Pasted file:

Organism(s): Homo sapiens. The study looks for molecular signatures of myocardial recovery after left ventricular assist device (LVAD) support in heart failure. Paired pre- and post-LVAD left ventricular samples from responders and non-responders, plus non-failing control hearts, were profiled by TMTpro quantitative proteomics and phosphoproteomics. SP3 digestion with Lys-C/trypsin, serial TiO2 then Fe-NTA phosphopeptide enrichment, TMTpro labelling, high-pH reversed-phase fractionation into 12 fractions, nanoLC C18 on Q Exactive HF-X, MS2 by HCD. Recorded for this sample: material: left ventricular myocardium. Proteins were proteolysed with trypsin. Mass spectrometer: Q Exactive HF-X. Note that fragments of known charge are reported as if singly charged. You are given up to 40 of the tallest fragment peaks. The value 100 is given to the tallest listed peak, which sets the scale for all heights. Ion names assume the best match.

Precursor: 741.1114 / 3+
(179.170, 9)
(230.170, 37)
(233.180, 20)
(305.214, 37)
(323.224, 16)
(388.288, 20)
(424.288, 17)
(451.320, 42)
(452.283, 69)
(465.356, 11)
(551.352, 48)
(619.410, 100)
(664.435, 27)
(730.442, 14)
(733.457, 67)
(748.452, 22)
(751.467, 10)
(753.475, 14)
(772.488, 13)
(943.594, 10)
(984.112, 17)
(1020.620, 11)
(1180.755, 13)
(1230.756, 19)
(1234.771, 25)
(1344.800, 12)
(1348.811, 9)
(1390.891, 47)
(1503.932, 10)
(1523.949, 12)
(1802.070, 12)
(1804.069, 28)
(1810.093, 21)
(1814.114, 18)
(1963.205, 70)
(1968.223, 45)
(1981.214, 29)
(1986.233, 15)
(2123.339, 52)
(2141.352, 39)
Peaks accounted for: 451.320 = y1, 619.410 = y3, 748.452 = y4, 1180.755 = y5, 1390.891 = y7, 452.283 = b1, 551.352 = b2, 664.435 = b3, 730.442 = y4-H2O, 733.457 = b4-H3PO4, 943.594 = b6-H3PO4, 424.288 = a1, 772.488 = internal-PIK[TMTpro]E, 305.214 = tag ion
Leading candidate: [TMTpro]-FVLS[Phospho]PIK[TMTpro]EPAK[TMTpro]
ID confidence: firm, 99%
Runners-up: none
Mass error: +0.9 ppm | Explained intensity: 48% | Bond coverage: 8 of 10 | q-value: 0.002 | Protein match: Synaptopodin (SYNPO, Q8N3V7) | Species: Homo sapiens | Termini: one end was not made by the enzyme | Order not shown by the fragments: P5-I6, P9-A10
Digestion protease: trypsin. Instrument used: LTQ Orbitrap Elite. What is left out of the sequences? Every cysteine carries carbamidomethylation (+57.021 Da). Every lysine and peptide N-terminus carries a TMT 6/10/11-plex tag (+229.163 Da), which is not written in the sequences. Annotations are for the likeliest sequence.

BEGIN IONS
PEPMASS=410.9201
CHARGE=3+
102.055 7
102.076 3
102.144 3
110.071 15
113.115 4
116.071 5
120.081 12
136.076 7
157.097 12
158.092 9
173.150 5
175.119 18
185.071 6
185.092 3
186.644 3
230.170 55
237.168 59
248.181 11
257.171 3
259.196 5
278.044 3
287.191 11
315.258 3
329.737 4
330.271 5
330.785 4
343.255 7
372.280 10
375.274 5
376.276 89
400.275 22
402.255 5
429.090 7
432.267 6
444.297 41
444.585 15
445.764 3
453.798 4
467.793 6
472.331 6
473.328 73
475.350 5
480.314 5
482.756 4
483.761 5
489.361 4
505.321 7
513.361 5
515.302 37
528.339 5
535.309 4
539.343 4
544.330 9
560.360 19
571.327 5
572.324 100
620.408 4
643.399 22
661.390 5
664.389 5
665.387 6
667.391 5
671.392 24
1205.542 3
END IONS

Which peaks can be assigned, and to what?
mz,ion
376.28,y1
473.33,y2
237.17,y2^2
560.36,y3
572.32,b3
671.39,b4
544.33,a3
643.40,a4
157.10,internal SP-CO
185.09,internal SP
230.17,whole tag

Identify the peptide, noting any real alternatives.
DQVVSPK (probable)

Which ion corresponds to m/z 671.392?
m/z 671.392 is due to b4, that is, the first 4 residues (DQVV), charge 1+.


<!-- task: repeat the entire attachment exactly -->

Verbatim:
Organism(s): Homo sapiens. The study looks for molecular signatures of myocardial recovery after left ventricular assist device (LVAD) support in heart failure. Paired pre- and post-LVAD left ventricular samples from responders and non-responders, plus non-failing control hearts, were profiled by TMTpro quantitative proteomics and phosphoproteomics. SP3 digestion with Lys-C/trypsin, serial TiO2 then Fe-NTA phosphopeptide enrichment, TMTpro labelling, high-pH reversed-phase fractionation into 12 fractions, nanoLC C18 on Q Exactive HF-X, MS2 by HCD. Recorded for this sample: material: left ventricular myocardium. Proteins were proteolysed with trypsin. Mass spectrometer: Q Exactive HF-X. Note that fragments of known charge are reported as if singly charged. You are given up to 40 of the tallest fragment peaks. The value 100 is given to the tallest listed peak, which sets the scale for all heights. Ion names assume the best match.

Precursor: 741.1114 / 3+
(179.170, 9)
(230.170, 37)
(233.180, 20)
(305.214, 37)
(323.224, 16)
(388.288, 20)
(424.288, 17)
(451.320, 42)
(452.283, 69)
(465.356, 11)
(551.352, 48)
(619.410, 100)
(664.435, 27)
(730.442, 14)
(733.457, 67)
(748.452, 22)
(751.467, 10)
(753.475, 14)
(772.488, 13)
(943.594, 10)
(984.112, 17)
(1020.620, 11)
(1180.755, 13)
(1230.756, 19)
(1234.771, 25)
(1344.800, 12)
(1348.811, 9)
(1390.891, 47)
(1503.932, 10)
(1523.949, 12)
(1802.070, 12)
(1804.069, 28)
(1810.093, 21)
(1814.114, 18)
(1963.205, 70)
(1968.223, 45)
(1981.214, 29)
(1986.233, 15)
(2123.339, 52)
(2141.352, 39)
Peaks accounted for: 451.320 = y1, 619.410 = y3, 748.452 = y4, 1180.755 = y5, 1390.891 = y7, 452.283 = b1, 551.352 = b2, 664.435 = b3, 730.442 = y4-H2O, 733.457 = b4-H3PO4, 943.594 = b6-H3PO4, 424.288 = a1, 772.488 = internal-PIK[TMTpro]E, 305.214 = tag ion
Leading candidate: [TMTpro]-FVLS[Phospho]PIK[TMTpro]EPAK[TMTpro]
ID confidence: firm, 99%
Runners-up: none
Mass error: +0.9 ppm | Explained intensity: 48% | Bond coverage: 8 of 10 | q-value: 0.002 | Protein match: Synaptopodin (SYNPO, Q8N3V7) | Species: Homo sapiens | Termini: one end was not made by the enzyme | Order not shown by the fragments: P5-I6, P9-A10
Digestion protease: trypsin. Instrument used: LTQ Orbitrap Elite. What is left out of the sequences? Every cysteine carries carbamidomethylation (+57.021 Da). Every lysine and peptide N-terminus carries a TMT 6/10/11-plex tag (+229.163 Da), which is not written in the sequences. Annotations are for the likeliest sequence.

BEGIN IONS
PEPMASS=410.9201
CHARGE=3+
102.055 7
102.076 3
102.144 3
110.071 15
113.115 4
116.071 5
120.081 12
136.076 7
157.097 12
158.092 9
173.150 5
175.119 18
185.071 6
185.092 3
186.644 3
230.170 55
237.168 59
248.181 11
257.171 3
259.196 5
278.044 3
287.191 11
315.258 3
329.737 4
330.271 5
330.785 4
343.255 7
372.280 10
375.274 5
376.276 89
400.275 22
402.255 5
429.090 7
432.267 6
444.297 41
444.585 15
445.764 3
453.798 4
467.793 6
472.331 6
473.328 73
475.350 5
480.314 5
482.756 4
483.761 5
489.361 4
505.321 7
513.361 5
515.302 37
528.339 5
535.309 4
539.343 4
544.330 9
560.360 19
571.327 5
572.324 100
620.408 4
643.399 22
661.390 5
664.389 5
665.387 6
667.391 5
671.392 24
1205.542 3
END IONS

Which peaks can be assigned, and to what?
mz,ion
376.28,y1
473.33,y2
237.17,y2^2
560.36,y3
572.32,b3
671.39,b4
544.33,a3
643.40,a4
157.10,internal SP-CO
185.09,internal SP
230.17,whole tag

Identify the peptide, noting any real alternatives.
DQVVSPK (probable)

Which ion corresponds to m/z 671.392?
m/z 671.392 is due to b4, that is, the first 4 residues (DQVV), charge 1+.